However the school have clearly pushed the wrong buttons with your daughter in trying to get her up to speed and she has responded in her belief she cannot do maths.
Difficult to know what to suggest to get her past this mental block but think that some of the suggestions that have been made are worth trying in an attempt to get daughter thinking positively about maths.
The fact that the class only has 16 in, is a luxury that most schools could not afford financially. I would certainly not see any benefit in wondering about moving to the outstanding school. It is quite likely you would not get a place and the school could actually just be an exam factory, in which case your daughter may find that even more intimidating than at present.

BertPuttocks Wed 24-Feb-16 21:03:47

I would say that it's normal for a school to be reluctant to let parents take a child's maths book home. In 10+ years of primary school, the only exercise books my children have brought home mid-year are either homework books or their old books from the previous year.

The teachers have to be able to show evidence of what each child can do/has done, and the books are an important part of that. If a book is lost, that can cause a lot of problems.

My ds had problems with maths in KS2. One of the things that helped him was going back to basics to make sure there were no gaps in his knowledge. It turned out that somewhere along the way he'd developed a skill for giving the impression that he'd understood it when he really hadn't.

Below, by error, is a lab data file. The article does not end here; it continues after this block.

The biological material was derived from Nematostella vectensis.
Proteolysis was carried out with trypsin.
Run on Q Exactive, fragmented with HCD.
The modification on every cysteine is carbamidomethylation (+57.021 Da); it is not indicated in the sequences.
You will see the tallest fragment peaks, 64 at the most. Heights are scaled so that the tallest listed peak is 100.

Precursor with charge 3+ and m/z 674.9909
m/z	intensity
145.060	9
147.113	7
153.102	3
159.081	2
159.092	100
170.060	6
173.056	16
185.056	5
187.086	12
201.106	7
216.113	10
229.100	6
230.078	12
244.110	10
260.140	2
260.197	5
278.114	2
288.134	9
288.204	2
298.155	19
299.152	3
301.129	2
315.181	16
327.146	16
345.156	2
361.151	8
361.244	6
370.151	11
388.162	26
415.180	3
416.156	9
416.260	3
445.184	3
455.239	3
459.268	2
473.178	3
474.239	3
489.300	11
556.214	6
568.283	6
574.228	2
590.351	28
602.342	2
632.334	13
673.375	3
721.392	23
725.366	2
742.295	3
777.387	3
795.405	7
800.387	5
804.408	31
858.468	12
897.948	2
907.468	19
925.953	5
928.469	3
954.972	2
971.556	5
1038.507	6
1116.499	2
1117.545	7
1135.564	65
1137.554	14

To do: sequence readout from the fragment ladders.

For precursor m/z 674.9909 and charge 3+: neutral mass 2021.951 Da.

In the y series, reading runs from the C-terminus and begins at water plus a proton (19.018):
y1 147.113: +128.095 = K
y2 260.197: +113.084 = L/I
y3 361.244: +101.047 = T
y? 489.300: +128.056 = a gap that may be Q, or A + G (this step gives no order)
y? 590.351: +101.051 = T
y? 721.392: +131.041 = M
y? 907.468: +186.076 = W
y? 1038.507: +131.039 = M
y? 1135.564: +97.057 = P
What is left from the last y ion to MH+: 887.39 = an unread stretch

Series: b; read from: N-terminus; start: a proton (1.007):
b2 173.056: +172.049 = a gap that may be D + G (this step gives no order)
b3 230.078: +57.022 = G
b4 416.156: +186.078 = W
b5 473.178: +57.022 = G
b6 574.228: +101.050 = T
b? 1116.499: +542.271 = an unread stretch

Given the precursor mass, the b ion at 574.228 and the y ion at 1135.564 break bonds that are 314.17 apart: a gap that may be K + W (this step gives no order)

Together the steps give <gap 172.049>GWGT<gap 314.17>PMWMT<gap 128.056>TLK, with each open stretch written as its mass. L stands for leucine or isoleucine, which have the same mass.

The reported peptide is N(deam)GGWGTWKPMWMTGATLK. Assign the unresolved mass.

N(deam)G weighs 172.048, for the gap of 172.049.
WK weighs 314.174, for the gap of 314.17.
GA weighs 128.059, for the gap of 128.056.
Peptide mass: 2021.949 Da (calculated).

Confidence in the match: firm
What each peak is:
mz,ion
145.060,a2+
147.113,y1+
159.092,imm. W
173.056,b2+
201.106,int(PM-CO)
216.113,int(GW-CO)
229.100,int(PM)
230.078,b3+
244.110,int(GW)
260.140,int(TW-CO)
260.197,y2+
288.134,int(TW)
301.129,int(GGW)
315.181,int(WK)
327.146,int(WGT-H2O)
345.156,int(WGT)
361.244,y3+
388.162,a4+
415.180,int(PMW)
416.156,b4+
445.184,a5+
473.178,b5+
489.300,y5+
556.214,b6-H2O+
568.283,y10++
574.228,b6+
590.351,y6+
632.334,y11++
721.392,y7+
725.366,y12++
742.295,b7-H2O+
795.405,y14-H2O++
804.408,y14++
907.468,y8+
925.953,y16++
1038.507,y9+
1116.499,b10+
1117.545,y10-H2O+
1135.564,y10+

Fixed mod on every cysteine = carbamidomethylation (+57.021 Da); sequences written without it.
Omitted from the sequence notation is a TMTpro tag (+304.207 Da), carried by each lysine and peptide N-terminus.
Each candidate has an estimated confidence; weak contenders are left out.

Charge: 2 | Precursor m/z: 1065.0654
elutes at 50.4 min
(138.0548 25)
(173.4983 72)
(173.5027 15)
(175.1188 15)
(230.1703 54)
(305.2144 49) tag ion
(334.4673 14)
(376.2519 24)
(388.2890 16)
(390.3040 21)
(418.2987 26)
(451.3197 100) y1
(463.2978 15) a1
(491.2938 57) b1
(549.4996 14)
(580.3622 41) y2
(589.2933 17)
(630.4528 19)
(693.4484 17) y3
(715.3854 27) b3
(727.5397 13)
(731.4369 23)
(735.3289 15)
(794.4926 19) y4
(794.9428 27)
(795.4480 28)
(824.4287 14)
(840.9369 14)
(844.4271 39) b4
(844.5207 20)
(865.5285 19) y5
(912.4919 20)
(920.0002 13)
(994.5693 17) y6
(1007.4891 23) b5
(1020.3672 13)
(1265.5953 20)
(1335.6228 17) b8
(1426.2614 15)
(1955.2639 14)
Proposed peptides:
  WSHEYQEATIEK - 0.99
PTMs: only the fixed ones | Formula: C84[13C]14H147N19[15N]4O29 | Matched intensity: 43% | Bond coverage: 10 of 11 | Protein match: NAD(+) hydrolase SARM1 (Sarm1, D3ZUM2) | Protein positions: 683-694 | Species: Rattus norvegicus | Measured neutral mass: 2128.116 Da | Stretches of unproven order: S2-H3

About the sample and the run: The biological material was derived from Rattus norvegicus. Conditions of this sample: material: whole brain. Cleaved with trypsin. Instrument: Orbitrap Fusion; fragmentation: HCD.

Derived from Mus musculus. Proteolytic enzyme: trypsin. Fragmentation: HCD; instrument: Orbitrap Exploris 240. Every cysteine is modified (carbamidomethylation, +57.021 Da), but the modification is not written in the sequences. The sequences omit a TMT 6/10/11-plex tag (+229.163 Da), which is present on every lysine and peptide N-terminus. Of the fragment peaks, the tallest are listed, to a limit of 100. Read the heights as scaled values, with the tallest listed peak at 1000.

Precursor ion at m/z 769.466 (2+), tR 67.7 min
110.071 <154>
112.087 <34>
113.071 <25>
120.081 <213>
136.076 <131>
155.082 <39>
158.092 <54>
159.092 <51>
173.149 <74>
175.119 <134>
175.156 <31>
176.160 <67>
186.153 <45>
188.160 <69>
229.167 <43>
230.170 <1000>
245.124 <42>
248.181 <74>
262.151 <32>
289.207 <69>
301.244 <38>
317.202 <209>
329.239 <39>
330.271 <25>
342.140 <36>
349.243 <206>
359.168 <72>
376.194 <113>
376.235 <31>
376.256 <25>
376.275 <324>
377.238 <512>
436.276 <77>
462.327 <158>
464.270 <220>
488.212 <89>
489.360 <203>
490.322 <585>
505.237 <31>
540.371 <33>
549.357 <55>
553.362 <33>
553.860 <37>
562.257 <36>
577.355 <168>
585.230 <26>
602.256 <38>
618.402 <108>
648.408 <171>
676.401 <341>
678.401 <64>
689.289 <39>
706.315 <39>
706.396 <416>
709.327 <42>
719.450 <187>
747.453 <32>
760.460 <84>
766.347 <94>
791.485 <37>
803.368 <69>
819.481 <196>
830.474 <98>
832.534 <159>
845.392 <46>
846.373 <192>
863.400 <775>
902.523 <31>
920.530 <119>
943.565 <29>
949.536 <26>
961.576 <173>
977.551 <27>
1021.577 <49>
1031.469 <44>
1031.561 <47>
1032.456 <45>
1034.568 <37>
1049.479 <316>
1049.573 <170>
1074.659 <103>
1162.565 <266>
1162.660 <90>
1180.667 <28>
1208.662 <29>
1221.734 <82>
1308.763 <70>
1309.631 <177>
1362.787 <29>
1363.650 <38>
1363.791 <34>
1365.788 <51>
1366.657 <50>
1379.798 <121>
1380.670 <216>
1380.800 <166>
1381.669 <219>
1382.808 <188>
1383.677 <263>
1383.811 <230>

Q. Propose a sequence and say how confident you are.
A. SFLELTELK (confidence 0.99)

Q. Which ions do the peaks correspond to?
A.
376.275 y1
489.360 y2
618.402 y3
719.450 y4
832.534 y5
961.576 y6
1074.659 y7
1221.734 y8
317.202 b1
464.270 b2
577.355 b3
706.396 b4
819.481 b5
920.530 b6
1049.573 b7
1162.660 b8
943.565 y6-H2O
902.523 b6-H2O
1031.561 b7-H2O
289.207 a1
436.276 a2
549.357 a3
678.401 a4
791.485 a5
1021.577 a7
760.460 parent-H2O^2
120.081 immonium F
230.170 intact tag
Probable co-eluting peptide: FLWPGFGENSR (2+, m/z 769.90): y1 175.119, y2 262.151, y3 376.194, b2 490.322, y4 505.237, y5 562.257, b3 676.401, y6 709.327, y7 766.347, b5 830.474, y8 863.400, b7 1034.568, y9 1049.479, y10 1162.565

The problems came to light in KS2 because without secure understanding of those basics, he was unable to understand the more complicated ideas. He also had problems remembering more than one or two instructions at a time (working memory), so needed information to be given in smaller chunks.

With 1:1 help, the teacher will be able to check that your dd is really understanding what's being taught. S/he might, for example, ask your dd to explain each idea to show that she's understood.

I obviously don't know anything about your dd's needs but can tell you that the school's approach was something that worked very well for my own ds. It made a huge difference to his progress in maths and his self-confidence in the subject.

Join the discussion

Join the discussion

Registering is free, easy, and means you can join in the discussion, get discounts, win prizes and lots more.

Register now